Notionpost 2: sickness and the Six
Aaron has been felled by what seems to be a vicious bacterial infection of some kind. He came to rehearsal looking like death warmed over then left to see a doctor, leaving us in two groups to work on our own with the Stage Manager’s assistance. I feel bad for him. This is a big piece, he wrote it and I can tell he’s really pissed about being so sick. The doctor did what doctors do: told him to go home and rest.
And so again, I experienced the remarkable way actors work together. I am in a kind of chorus in the play, a group of men Aaron calls “the six”. We function as group narrators and each take on one or two supporting roles. It’s through these six that Aaron is trying to convey the environment of the play, both natural and dynamic. So today he did something kind of remarkable for a workshop in advance of a reading. He left us to work on a page and half long choral passage in which there are no roles assigned. It looks a like a long poem on a page. We were to generate ideas for the playing of it in performance, not for the reading next Thursday.
The six of of us – all local actors except me – sat around and divided up lines based on ideas about the passage and ways to bring it to life. We worked at the table on and on our feet, undirected, for about four hours with a couple of breaks. We ended up with something broken into three sequential parts, with the lines divvied up according to six categories we had created. We added a character (Lee, who is in fact on stage but not assigned lines), gave him lines and then created simple but energetic staging around him. Finally we added the actor playing Lee and worked him into what we had created.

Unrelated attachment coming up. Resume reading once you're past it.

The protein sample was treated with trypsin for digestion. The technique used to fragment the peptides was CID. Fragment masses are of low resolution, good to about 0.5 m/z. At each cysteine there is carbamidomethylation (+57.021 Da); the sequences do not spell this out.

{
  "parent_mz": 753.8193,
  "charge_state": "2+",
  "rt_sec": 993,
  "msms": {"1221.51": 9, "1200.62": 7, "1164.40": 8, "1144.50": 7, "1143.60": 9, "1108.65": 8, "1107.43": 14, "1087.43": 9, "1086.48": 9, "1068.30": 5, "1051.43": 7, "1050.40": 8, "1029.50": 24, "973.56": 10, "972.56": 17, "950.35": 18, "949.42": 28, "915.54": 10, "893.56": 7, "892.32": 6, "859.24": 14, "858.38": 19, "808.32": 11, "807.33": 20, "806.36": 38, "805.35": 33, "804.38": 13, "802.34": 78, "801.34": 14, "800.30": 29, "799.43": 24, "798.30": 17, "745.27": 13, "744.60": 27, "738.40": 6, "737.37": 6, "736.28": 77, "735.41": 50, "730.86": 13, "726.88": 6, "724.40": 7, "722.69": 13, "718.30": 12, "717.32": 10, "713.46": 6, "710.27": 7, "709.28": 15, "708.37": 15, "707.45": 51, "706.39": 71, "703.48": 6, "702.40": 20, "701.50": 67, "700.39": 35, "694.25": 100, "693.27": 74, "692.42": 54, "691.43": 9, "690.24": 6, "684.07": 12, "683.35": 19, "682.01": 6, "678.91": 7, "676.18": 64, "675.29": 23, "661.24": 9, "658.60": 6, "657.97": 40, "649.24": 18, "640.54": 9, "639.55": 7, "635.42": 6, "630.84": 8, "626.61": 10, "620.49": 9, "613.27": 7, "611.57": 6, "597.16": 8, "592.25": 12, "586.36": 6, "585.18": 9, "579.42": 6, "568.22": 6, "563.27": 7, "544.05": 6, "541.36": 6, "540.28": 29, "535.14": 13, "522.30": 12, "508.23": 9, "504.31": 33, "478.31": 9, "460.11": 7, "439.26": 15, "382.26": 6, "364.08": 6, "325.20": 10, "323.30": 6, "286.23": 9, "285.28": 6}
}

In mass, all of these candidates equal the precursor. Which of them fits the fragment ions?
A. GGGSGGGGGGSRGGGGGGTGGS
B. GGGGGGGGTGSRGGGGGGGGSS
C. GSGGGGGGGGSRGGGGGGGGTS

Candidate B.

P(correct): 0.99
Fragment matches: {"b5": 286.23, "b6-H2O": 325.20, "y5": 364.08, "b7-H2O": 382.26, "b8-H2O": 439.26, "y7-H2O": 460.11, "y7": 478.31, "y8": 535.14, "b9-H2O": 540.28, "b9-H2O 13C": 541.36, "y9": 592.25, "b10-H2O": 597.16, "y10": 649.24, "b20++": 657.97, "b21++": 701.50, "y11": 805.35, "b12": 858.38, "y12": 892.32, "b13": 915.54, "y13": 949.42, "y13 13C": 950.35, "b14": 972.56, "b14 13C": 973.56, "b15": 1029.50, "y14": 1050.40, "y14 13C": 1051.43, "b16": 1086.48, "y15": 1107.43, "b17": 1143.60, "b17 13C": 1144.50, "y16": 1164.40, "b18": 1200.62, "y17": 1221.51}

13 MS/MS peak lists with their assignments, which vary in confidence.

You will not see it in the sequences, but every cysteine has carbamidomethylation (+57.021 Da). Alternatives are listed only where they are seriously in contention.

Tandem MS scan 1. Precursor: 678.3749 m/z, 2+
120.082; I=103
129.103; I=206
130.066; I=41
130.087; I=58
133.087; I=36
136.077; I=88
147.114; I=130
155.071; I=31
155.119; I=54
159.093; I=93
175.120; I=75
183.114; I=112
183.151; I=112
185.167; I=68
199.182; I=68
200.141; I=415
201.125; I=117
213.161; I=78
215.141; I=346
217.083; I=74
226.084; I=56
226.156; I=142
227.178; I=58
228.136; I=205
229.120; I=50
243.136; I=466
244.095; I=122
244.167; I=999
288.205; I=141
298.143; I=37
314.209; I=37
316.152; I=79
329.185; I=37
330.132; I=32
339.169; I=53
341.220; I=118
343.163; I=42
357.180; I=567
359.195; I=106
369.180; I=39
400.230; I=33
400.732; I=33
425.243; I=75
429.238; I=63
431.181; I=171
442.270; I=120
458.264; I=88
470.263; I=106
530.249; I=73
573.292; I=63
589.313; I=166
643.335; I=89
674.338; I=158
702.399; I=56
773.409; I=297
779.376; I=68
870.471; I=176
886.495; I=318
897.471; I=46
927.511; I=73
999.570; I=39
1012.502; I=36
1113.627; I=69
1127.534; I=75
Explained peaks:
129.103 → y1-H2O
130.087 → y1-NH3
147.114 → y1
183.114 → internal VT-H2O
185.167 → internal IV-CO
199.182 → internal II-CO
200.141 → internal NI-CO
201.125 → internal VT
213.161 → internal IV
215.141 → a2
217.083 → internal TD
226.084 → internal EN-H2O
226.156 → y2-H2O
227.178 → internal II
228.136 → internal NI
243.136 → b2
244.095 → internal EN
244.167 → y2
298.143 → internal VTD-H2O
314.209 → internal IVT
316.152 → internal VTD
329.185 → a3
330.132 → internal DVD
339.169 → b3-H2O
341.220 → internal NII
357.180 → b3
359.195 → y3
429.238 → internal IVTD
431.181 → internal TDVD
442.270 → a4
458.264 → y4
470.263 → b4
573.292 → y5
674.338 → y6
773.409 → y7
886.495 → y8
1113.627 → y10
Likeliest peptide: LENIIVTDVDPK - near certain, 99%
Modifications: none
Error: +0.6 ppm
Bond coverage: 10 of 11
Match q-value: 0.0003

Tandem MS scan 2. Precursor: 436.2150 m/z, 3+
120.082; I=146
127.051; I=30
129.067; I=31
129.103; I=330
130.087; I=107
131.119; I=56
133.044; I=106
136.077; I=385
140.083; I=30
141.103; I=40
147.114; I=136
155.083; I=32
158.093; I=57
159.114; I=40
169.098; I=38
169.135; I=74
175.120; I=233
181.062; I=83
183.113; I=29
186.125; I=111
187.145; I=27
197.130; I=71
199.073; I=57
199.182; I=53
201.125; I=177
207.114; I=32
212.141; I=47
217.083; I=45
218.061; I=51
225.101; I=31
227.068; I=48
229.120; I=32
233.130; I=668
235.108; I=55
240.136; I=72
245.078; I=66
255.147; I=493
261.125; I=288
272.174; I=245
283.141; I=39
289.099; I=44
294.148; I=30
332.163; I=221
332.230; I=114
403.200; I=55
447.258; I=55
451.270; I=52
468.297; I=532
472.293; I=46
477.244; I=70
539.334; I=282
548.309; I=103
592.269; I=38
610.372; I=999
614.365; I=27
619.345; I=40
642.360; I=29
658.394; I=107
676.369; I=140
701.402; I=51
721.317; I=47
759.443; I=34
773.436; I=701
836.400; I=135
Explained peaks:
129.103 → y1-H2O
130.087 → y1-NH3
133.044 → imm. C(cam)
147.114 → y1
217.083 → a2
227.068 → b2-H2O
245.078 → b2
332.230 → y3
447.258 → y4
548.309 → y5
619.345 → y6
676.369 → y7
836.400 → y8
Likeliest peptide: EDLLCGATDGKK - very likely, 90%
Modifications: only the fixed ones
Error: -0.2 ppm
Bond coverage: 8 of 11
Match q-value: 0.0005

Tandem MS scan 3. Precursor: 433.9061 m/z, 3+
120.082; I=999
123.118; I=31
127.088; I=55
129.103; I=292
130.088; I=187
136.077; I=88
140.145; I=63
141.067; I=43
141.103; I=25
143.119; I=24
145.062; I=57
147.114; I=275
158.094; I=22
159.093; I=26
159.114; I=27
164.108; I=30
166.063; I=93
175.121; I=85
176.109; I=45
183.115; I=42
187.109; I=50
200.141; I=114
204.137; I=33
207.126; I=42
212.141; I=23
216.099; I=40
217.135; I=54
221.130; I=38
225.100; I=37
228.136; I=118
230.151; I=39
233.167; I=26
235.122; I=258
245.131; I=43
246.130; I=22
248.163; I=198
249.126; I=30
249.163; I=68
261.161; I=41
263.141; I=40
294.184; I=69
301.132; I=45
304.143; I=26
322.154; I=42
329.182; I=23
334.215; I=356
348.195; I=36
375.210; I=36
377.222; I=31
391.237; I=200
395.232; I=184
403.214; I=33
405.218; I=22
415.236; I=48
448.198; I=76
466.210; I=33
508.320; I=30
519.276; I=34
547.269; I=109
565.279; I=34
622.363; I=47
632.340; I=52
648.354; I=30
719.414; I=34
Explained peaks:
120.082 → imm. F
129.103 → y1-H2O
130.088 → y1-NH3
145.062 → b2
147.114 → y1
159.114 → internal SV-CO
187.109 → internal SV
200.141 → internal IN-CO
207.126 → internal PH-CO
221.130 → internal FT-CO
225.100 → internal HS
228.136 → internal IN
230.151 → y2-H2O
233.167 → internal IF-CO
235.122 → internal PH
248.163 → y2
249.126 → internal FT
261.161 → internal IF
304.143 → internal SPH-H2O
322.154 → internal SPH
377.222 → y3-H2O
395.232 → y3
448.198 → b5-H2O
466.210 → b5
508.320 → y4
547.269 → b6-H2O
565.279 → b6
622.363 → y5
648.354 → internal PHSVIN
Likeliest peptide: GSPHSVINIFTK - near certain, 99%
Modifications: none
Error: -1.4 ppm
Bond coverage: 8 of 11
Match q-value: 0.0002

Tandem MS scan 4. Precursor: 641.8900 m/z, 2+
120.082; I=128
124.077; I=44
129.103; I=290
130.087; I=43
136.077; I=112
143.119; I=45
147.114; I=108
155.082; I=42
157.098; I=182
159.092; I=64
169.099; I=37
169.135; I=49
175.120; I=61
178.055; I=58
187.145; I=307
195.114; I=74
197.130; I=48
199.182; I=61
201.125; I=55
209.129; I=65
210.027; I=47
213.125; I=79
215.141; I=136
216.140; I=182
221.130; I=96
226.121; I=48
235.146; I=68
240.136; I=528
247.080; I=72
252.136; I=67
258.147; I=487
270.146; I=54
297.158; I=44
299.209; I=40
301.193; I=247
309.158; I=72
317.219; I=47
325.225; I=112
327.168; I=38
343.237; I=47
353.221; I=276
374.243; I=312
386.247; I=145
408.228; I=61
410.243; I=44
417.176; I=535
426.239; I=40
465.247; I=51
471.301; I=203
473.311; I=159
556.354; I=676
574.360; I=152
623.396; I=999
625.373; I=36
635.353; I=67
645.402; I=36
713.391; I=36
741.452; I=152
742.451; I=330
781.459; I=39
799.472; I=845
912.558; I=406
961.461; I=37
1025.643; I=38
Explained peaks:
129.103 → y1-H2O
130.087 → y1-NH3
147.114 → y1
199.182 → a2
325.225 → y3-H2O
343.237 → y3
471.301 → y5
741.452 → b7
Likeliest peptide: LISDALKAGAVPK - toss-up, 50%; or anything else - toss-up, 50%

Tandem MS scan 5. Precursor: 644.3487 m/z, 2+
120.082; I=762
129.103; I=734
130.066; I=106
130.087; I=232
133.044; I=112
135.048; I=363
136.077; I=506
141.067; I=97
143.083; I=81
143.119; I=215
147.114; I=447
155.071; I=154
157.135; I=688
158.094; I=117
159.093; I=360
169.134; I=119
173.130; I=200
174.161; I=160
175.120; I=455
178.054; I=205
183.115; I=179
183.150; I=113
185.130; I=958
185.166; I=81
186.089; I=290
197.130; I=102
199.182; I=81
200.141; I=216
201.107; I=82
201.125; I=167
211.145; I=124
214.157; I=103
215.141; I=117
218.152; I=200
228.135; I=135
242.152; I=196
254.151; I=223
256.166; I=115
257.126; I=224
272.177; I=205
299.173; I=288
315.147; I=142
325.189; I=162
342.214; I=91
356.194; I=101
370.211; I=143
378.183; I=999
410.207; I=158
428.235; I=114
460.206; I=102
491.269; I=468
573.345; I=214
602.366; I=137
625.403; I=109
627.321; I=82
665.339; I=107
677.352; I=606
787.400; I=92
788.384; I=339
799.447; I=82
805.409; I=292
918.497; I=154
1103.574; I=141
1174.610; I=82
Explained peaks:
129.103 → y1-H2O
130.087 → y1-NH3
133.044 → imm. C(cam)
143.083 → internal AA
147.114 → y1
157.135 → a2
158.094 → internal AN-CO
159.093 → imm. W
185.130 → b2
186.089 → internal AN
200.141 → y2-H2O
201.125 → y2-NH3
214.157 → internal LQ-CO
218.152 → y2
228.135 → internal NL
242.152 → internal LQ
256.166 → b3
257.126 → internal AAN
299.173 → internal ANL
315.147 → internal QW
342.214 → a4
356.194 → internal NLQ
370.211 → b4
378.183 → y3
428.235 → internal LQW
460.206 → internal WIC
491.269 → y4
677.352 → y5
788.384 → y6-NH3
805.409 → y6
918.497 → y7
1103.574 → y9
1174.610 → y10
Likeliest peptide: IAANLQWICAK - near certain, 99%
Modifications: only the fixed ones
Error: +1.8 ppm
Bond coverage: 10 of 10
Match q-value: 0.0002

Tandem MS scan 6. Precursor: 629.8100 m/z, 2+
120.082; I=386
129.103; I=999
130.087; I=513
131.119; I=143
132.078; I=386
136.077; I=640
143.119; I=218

From an organizational dynamics point of view, what we did was dazzling. Aaron had asked me and one other actor to “co-lead” this exploration, but it quickly became a group process with me functioning something like a Quaker clerk (indeed, in the midst of it, I flashed on the way my Quaker “training” was at play in this rehearsal room). I can confidently say that all six of us shared ideas, had them tested and tried, had them edited and rejected, had them adopted and complimented, and not one nose got out of joint – not even close. in fact, the whole thing had a remarkable joyful quality to it, as challenging as it was. And this is our second day of working together. We went from nothing – words on a page – to a small but complex, six person script in hand performance in four hours.
It’s experiences like that which leave me feeling convinced that our training as actors has broad application in the world we live in; convinced that there is money to be made and people and groups to be helped through passing on the ways of working we all understood and displayed today. And it certainly helped that there was familiarity around the table, that these guys all knew each other, and that I recognized that familiar vibe from a different place. I fit right in. I thought, I know what this is. This is citizen actors doing their thing.
Before rehearsal, I had a touching citizen actor discussion with Jennifer and Blake – two other actors in the cast – about raising kids and being an actor. Jen is a single a Mom with a two year old, full of ambition and doubt. Blake is an actor-Dad from LA who has written a book with interviews of working actors, which I want to find and read. He’s also a member of the Red Sox Nation. I could tell Jen really wanted to talk about all this stuff: how do you get childcare that’s compatible with crazy actor schedules, how do you feel good about yourself as a parent and still be an actor, where do you live, etc. But rehearsal started, and more later, I guess.
We need to have these conversations. Maybe we need to have them in a more organized way, so that we are coming together and helping each other more intentionally, in this chaotic life we lead. We need to lift each other up and say, yes, you can.